I had planned to do some work in Salzburg with a client in August when an opportunity came up for us to do the work in Croatia instead.  Salzburg is still on my list to visit, but summer on the Adriatic is hard to beat.  Croatia was one of the countries that was “open” to Americans with a valid negative Covid test within 48 hours of arrival and proof of accommodation.  But, would they treat me as an American citizen or as an EU resident?  Surely, I couldn’t use the photocopy again?  Should I get a Covid test just in case they decide to treat me like an American?  Life continued on in Paris and a few days before the flight I decided to wander down to the Paris Plages to get one of the free tests they were giving out (the blood test used a pinprick and a few drops, with results in 15 minutes, the PCR test had a minimum 5 day waiting period for results – I opted for the quick result blood test).  The philosophy I have with French administration (always be prepared for everything they might ask for) guided me and while the negative test result printout I was handed didn’t look as “official” as I would like, I felt it would satisfy the Croats.

It was a fairly full flight to Zagreb (unlike domestic US flights, there seems to be zero insistence on the vacant middle seat) and I was one of the first off the plane and hence one of the first in line for passport checks.  When I handed over the American passport he asked where I had come from.  “Paris,” I answered.  “Transiting?”  “No, I live there.”  “Ah, where is your residence card?”  I handed him the photocopy of my residence card.  His face betrayed skepticism.  “It was stolen, here’s the police report.”  I handed it over to him.  I didn’t know if he could read French but his eye caught the filing date: “This was in November.”  “Yes, and we had lockdown so I didn’t get a replacement.”  He looked at everything again to satisfy himself, it seemed, then started flipping my passport pages to find a place to stamp me through.  He handed me a piece of paper with contact information for all the places I could get tested if I wanted.  No demand to self-isolate.

Not asked for?  Proof of accommodation, negative covid test, or contact tracing form.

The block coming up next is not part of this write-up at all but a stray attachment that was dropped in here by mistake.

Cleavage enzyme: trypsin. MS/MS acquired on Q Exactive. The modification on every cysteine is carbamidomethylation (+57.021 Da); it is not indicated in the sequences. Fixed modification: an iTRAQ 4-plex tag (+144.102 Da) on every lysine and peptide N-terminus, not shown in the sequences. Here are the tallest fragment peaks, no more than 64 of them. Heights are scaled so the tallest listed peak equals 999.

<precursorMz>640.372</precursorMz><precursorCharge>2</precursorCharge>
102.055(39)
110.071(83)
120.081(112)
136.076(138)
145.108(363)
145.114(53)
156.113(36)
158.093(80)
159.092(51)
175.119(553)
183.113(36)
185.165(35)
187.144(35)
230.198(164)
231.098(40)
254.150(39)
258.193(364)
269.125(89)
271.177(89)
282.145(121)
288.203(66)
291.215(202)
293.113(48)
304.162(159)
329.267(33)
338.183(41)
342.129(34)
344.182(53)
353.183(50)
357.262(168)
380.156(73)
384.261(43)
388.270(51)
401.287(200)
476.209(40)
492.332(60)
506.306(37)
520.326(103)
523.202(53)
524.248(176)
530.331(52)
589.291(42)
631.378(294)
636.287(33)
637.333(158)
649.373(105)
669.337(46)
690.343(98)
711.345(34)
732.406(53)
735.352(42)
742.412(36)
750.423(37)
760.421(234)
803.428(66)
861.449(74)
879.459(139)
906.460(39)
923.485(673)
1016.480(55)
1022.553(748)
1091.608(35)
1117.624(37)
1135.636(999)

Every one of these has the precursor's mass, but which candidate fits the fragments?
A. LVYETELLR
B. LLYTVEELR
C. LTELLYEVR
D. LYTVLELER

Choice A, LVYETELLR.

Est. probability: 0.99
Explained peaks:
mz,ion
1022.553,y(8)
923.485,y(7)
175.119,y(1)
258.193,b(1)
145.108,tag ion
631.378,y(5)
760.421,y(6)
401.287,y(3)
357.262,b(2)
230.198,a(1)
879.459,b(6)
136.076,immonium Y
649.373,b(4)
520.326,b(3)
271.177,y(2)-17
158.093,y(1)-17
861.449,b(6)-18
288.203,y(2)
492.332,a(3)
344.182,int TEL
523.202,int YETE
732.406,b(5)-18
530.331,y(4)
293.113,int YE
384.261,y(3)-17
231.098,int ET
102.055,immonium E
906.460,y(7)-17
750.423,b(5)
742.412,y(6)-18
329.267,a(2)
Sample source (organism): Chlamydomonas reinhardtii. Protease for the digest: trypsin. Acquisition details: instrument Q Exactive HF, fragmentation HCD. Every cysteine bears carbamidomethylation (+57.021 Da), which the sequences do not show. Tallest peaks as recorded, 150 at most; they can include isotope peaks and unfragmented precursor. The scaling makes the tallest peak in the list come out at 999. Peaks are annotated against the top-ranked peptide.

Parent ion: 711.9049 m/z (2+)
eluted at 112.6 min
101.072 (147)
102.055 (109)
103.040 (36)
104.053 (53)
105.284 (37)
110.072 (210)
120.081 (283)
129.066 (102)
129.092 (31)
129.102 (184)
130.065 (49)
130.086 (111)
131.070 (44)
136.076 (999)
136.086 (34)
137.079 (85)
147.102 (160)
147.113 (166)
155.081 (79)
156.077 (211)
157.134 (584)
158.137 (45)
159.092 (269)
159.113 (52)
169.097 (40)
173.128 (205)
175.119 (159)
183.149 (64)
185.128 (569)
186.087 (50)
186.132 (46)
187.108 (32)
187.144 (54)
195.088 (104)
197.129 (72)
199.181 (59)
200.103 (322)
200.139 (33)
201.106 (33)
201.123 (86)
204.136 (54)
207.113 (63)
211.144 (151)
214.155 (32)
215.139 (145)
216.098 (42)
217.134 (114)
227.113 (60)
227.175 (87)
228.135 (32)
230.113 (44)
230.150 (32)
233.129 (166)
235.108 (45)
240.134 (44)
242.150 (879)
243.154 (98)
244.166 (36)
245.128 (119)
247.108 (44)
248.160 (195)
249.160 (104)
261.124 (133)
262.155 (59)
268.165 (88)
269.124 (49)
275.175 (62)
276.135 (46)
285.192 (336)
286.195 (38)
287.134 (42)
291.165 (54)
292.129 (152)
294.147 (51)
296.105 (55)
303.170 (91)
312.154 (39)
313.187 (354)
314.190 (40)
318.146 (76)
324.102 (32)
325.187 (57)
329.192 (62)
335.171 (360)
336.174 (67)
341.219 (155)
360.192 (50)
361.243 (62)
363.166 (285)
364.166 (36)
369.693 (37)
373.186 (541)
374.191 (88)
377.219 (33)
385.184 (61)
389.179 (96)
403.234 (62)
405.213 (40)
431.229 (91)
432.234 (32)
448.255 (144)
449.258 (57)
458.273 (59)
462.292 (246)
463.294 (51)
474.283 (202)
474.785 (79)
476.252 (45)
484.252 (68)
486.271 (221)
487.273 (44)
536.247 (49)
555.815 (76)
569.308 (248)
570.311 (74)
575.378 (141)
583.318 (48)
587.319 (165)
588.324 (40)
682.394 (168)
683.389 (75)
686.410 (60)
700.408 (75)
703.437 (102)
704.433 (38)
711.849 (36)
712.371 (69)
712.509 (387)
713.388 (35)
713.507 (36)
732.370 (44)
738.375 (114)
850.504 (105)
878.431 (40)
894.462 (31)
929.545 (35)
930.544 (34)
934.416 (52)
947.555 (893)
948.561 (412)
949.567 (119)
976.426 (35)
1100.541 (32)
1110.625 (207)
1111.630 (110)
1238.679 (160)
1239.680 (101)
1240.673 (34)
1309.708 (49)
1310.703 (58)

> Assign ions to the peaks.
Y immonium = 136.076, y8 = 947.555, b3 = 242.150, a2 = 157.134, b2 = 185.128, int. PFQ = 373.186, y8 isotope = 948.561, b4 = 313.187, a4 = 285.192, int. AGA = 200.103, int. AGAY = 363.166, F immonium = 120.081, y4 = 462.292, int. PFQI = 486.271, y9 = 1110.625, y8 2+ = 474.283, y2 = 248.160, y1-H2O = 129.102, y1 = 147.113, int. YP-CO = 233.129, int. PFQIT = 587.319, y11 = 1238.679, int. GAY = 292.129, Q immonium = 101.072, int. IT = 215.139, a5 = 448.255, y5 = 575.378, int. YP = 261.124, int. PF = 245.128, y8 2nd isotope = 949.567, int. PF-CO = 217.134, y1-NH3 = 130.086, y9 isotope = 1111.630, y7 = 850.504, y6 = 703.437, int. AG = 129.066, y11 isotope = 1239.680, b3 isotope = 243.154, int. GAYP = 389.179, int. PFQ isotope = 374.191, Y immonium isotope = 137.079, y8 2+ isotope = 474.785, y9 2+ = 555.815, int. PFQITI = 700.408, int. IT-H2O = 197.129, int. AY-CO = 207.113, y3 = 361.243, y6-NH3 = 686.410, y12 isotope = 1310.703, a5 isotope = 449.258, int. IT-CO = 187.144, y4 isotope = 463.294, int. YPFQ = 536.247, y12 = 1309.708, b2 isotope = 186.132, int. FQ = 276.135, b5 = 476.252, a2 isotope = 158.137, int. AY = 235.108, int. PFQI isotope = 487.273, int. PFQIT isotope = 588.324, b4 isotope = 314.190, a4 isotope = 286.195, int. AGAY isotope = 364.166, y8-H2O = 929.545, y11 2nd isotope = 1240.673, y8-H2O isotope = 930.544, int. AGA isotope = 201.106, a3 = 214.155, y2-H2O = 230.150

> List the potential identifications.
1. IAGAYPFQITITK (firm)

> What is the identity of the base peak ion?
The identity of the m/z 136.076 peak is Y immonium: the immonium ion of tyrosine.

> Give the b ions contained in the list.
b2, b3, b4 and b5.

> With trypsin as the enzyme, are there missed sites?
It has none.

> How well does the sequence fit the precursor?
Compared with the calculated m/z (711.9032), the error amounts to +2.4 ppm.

Coming Home to France

Before March 2020, when I came home to France through passport control, the agents would scan my passport and lazily stamp it, usually while talking to their colleague.  They didn’t ask if I was a resident, because they didn’t care.  When I presented that passport, they assumed I was a tourist and just stamped me through.  I could have always bypassed this process by handing them a resident card along with my passport.  This would mean my passport would not be stamped.  But I never bothered with this.

When I handed my passport to the border agent his eyes flicked up at me as he perceived the dark blue US book.  He scanned it and after looking at his screen for a moment, handed it back to me.  I gave the usual, “Merci; bon journee,” and walked through.

The only way he would have handed my passport back to me without stamping it?  If the record he was looking at on my screen indicated that I had a legal carte de sejour, and hence was a resident of France.  No need to stamp the passport of someone returning home.  Had it always been this way and the border agents just assumed if I didn’t hand them my card I was just a tourist, and they didn’t look any further at my record?  Or is this a new level of digitization that’s been achieved by the French, something we’ve seen a lot of during Macron’s tenure?

Either way, I was home, and I it was my fastest way through yet.

Not asked for?  Carte de sejour.

I’m not saying that you should, as I have, push your luck.  Next week I’m going to stop putting it off and get a recipisse which will serve as a temporary ID until I get the appointment for my ten year card.  What I am saying is if you don’t feel like you’ve gotten everything just so during this period of travel, don’t let that deter you.  A ready smile, a good attitude, a fair number of documents, and a plausible explanation might just see you through.

The photo is one of my passport pages.  As you can see, the French don’t really care whether there’s “room” for a new stamp. 🙂

Three Years On from Moving to France, Part II: Big Changes

Next month I begin my fourth year in Paris.  I wanted to use the milestone to share some reflections on how I have changed and ongoing tips on how to make the move yourself.  This is the second in a series of four.  You can find the first one here.

When people ask me “Why France?” I usually answer the question in Russian-doll format – answering “why Europe,” then “why France,” then “why Paris.”  So too, when I reflect on how three years of living in Europe have changed me, I think in these categories.